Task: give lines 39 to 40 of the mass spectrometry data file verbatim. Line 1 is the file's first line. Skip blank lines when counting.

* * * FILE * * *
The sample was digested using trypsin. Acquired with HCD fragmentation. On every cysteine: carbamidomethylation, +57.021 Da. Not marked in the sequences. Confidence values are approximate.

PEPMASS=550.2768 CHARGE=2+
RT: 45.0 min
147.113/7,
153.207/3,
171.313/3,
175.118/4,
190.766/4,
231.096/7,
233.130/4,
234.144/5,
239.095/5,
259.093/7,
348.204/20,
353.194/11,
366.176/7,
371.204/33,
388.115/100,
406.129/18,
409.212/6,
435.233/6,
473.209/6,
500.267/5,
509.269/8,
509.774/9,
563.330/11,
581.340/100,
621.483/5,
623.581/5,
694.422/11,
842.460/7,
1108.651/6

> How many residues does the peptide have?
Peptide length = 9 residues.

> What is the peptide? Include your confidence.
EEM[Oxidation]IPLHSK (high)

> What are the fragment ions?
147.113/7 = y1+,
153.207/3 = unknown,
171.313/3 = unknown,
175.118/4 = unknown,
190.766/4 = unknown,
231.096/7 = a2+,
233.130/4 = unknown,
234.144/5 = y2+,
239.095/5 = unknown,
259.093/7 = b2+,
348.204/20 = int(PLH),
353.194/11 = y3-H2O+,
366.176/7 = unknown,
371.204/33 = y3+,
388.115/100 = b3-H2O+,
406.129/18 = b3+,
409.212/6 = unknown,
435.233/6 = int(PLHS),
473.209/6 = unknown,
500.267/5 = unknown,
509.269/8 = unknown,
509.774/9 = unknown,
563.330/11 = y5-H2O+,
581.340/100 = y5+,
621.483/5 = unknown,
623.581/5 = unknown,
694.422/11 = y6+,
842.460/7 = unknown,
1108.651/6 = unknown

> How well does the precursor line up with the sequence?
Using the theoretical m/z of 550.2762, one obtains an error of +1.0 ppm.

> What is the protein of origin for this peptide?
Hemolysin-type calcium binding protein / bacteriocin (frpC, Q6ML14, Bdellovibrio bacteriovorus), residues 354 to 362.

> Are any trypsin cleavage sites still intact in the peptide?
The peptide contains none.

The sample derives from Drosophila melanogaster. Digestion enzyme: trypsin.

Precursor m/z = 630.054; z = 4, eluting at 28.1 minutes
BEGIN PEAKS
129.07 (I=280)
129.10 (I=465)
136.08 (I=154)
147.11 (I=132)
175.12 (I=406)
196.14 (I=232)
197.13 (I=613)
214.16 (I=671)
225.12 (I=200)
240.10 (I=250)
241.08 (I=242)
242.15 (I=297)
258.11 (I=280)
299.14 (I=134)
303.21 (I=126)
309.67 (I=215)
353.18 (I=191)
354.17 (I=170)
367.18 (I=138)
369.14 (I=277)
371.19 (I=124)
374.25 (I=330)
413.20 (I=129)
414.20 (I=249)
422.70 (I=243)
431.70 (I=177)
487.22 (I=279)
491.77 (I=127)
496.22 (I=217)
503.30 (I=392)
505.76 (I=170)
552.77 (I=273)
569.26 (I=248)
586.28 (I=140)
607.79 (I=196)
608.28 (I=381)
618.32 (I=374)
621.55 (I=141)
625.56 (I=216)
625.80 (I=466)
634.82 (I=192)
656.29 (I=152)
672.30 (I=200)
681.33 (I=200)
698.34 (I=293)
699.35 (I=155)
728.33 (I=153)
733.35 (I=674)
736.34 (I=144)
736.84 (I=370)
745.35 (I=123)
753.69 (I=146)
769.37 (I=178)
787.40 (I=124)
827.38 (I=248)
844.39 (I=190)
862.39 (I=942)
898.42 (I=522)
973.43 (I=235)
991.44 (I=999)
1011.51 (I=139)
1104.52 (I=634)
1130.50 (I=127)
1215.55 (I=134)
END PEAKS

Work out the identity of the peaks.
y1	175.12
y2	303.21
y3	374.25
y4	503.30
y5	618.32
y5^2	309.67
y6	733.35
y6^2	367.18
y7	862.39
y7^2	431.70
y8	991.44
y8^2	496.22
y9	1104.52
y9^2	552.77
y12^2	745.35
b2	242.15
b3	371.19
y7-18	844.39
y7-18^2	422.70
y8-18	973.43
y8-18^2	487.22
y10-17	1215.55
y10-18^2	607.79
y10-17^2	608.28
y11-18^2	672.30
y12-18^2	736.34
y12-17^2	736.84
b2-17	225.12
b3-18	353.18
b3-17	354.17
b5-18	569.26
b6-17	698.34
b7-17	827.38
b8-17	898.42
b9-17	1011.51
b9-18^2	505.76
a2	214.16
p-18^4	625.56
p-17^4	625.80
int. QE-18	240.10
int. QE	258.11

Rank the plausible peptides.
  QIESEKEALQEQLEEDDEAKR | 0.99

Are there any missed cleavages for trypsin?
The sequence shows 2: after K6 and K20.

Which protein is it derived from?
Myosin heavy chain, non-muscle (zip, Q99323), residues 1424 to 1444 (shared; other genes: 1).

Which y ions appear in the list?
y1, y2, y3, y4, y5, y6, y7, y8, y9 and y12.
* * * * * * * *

153.207/3 = unknown,
171.313/3 = unknown,